Pet Toys. Due to concerns of lead paint in children’s toys made in China, as well as the massive toy recalls, pet owners and veterinarians alike are becoming concerned about dog and cat toys as well. To date, there have been no scientific studies to determine how lead from toys might affect our pets. Unlike human toys that are tested by the Consumer Product Safety Commission, pet toys are not specifically tested by any organization.
The following website is a detailed article about pet toys sold by Wal-Mart and the on-going battle of words between Wal-Mart and ConsumerAffairs.com (this is NOT an objective article) Click here.
A news station in Phoenix, Arizona had several pet toys tested at a laboratory and found levels of lead that were far below levels that are deemed safe. However, these standards were based on levels of lead in paint and no similar standards have been set for pet toys.
Veterinarians recommend that pet owners use toys designed specifically for dogs or cats and not substitute children’s toys. Avoid the following types of toys:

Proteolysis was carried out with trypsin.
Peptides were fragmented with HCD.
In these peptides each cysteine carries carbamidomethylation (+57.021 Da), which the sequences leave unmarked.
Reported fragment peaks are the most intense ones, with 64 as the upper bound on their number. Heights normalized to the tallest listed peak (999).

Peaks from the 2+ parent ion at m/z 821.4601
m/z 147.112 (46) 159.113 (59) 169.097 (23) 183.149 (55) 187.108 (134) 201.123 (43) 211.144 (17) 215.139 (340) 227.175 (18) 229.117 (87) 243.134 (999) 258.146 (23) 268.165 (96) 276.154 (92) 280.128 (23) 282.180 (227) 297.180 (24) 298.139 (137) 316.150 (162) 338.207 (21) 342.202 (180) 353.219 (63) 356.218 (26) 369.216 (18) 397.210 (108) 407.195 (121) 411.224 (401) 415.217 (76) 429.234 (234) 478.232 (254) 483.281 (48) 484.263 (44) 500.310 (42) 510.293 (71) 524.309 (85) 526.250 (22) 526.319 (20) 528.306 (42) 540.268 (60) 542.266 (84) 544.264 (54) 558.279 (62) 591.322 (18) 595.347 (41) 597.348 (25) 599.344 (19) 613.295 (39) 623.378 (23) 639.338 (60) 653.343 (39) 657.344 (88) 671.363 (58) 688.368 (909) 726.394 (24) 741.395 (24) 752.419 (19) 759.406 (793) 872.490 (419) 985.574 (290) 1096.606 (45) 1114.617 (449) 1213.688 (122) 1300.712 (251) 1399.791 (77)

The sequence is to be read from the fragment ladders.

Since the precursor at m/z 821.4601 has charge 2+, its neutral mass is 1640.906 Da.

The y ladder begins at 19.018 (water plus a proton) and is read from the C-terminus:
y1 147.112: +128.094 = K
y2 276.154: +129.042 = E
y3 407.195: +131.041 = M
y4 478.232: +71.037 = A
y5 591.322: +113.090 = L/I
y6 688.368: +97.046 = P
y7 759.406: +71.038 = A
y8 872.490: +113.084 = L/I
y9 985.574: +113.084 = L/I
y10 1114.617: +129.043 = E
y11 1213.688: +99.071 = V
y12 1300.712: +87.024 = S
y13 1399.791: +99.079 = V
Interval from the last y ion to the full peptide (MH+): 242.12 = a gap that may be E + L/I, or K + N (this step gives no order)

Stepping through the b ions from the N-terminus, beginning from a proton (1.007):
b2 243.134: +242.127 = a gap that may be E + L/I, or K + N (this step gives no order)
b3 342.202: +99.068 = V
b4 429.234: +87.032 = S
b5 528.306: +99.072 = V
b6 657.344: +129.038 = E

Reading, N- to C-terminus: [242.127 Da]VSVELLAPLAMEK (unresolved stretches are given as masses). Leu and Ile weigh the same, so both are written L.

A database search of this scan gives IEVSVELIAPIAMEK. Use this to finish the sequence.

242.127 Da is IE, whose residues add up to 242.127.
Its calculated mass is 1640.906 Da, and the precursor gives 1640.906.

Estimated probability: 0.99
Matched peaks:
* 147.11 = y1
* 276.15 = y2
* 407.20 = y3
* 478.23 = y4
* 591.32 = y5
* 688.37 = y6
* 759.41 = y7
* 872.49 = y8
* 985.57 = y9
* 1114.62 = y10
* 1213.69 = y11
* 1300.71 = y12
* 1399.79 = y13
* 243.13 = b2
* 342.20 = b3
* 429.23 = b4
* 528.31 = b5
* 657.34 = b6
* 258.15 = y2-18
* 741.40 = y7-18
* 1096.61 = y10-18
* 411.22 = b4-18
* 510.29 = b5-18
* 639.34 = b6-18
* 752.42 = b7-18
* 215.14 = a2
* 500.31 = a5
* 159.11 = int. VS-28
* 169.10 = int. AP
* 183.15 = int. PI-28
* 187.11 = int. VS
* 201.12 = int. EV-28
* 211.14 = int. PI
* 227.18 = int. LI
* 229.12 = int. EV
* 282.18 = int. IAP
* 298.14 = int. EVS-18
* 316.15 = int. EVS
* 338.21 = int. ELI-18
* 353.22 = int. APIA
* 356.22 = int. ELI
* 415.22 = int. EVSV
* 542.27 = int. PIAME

- Toys that contain squeakers that can be removed by the pet
- Toys that can be chewed into small pieces
- Any toy with rope that can unravel and be swallowed
- Any toy with string or yarn for cats
- Cloth or rubber toys
Consider all toys to be rated “PG” (Parental Guidance) and don’t leave your pet alone with the toy until you are certain that the toy will stand up to your pet’s playing. Be sure to use size appropriate toys. Avoid giving small rubber balls to large breed dogs, because they can easily become lodged in your pets airway. If you suspect that your pet has swallowed all or parts of any toy, contact your veterinarian as soon as possible. Signs that your pet may have ingested a toy body include retching, vomiting, and/or lethargy. In many cases your vet will take tests, such as x-rays or ultrasound to determine if the toy is indeed the culprit for your pet’s illness. Although some toys or toy pieces may be passed without problem, surgery is often the only option for many pets. In some cases, if the toy is still in the stomach, an endoscope can be used to retrieve the toy, avoiding major surgery. If you have questions about the safety of any pet toy, call your family veterinarian for advice.